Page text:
With "Wreck-It Ralph, " Disney tries its best to capture the Pixar magic and while "Ralph" is no "Toy Story," it doesn’t scrimp on the entertainment value. It’s like a really good hamburger. Very satisfying, yet Pixar is still filet mignon.
"Wreck-It Ralph" could easily be called "Video Game Story." Why? So glad you asked. In Pixar’s "Toy Story," toys come to life when humans aren’t around. In Walt Disney’s "Wreck-It Ralph," video game characters come to life when humans aren’t around.
Coincidence? Disney, a studio which once ruled children’s entertainment, has since been usurped by Pixar, a studio that can do no wrong. So if you can’t beat 'em, buy 'em. Disney now owns Pixar. Interestingly, the executive producer of "Wreck-It Ralph" is John Lasseter, who just happened to be the director of "Toy Story."
Here, Disney tries its best to capture the Pixar magic, and while "Ralph" is no "Toy Story," it doesn’t scrimp on the entertainment value. It’s like a really good hamburger. Very satisfying, yet Pixar is still filet mignon.
"Wreck-It Ralph" will certainly be a treat for arcade veterans, as the film pays homage to video games and characters of yesteryear. Children, meanwhile, should warm up to Wreck-It Ralph (voice John C. Reilly), the bad guy in the video game Fix-It Felix Jr. Ralph is a huge man with massive forearms that make Popeye’s look like chicken wings. As his name implies, Ralph is one-man wrecking crew, and what kid doesn’t like wrecking stuff? OK, maybe it’s a boy thing.
Anyway, Ralph is tired of being the bad guy. He wants to be liked and treated with respect like the game’s hero, Fix-It Felix Jr. (voice of Jack McBrayer). To change his image, Ralph leaves his game and enters another one, Hero’s Duty.
There, he runs afoul of its no-nonsense leader, Sgt. Calhoun (voice of Jane Lynch). He gets a hero's medal, but ends up crash-landing a jet in another game, Sugar Rush, and unwittingly introduces a deadly cy-bug into the candy-coated environment.
In Sugar Rush, Ralph also meets Vanellope von Schweetz (voice of Sarah Silverman), a feisty glitch, so named because of faulty computer imaging, who absconds with Ralph’s medal to use to enter a go-cart race. The two don’t get along at first yet these outcasts — glitches are treated like pariahs — decide to work together. If Vanellope wins the race, Ralph will get his medal back. Standing in their way is King Candy (voice of Alan Tudyk sounding like a cross between Charles Nelson Reilly and Ed Wynn), Sugar Rush’s Mad Hatter honcho who refuses to let glitches race.
Meanwhile, Fix-It Felix Jr. and Sgt. Calhoun have arrived in Sugar Rush, too. Felix wants to get Ralph back to his game or else its plug will be pulled while Calhoun wants to destroy the cy-bug before it unleashes its viral wrath.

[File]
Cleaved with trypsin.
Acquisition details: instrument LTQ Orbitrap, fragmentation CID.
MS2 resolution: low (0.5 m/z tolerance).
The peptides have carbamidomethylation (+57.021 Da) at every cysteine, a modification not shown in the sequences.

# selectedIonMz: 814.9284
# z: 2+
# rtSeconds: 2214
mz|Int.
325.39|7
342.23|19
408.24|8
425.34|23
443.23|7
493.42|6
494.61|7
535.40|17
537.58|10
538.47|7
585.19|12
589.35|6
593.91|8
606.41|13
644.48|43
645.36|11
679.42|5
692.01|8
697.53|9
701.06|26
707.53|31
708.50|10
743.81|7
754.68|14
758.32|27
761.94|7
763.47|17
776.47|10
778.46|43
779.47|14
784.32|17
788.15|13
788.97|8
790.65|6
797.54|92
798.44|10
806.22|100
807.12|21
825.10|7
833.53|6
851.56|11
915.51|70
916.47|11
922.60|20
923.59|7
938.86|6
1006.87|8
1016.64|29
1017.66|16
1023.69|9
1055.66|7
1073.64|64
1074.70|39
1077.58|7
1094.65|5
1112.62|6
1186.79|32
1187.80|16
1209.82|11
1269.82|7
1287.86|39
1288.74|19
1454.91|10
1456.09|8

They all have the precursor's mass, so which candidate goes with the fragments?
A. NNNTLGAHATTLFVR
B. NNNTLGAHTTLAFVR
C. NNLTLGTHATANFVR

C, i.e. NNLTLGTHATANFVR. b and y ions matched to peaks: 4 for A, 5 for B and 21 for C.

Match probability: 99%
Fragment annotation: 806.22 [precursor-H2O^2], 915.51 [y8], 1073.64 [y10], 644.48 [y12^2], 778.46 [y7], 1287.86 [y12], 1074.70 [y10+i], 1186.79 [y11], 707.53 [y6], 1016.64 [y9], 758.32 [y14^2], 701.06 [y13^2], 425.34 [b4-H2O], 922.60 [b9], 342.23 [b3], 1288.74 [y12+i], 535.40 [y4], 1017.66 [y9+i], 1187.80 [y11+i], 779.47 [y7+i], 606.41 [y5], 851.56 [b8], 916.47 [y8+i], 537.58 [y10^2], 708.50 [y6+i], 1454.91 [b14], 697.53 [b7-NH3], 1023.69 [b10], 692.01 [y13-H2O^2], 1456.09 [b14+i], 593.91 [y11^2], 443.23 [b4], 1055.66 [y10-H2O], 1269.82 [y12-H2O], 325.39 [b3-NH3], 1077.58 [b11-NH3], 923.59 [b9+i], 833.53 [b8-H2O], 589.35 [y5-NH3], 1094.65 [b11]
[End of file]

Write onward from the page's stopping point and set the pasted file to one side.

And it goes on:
So many plots and subplots. Characters even get back stories. Heady stuff for a kids’ cartoon, yet there’s still plenty of manic action and juvenile jokes for the young ones to enjoy. For example, Vanellope, who looks like a doe-eyed cutie pie, revels in sassy insults and bathroom humor. Case in point, the "duty" in Hero’s Duty becomes "doody" in her naughty mind. Anyone familiar with Silverman’s work knows that isn’t a stretch. However, I pity the parents who see their child Googling Silverman and viewing her act on YouTube. It’s a tad raunchy.
Page 2 of 2 - One of the reasons that "Wreck-It Ralph" is such a pleasure is the vocal work is so spot on. No one does sad-sack, put-upon characters like Reilly while Lynch has perfected a persona that can kill with a stare. Here, she channels her inner Marine drill sergeant.
Adults, meanwhile, can get their kicks from watching Ralph partake in a Bad-Anon meeting where video game villains discuss their issues, taking it "one game at a time."
Rich Moore, making his feature film directorial debut here, manages to keep all the film’s strands intact while maintaining its frenetic pace. His background with "The Simpsons" shows in his penchant for edgier humor.
The script by Phil Johnston and Jennifer Lee supports Moore’s madcap vision yet has no trouble including groan-inducing puns. After a sugary splattering, King Candy quips, "He just glazed me." And who better to pursue Ralph in a junk food fairyland than Devil Dogs?
The writers even add romance, yet it's the unlikely friendship of Ralph and Vanellope that gives the film its heart. Sure, the movie falls back on tried-and-true Disney formula, but this time the formula works. Which is more than I can say for the 3D factor. Yet again, this over-used technology adds absolutely nothing to this film except a higher ticket price. The computer-generated animation is fine as is.
"Wreck-It Ralph" should nevertheless be an audience hit and not just for children and gamers. You don’t have to know Super Mario from Mario Lanza to appreciate a movie that operates with a computer chip on its shoulder.
The movie is preceded by a sweet black-and-white short called "Paperman."
"Wreck-It Ralph" opens Friday, Nov. 2.
"Wreck-It Ralph" (B)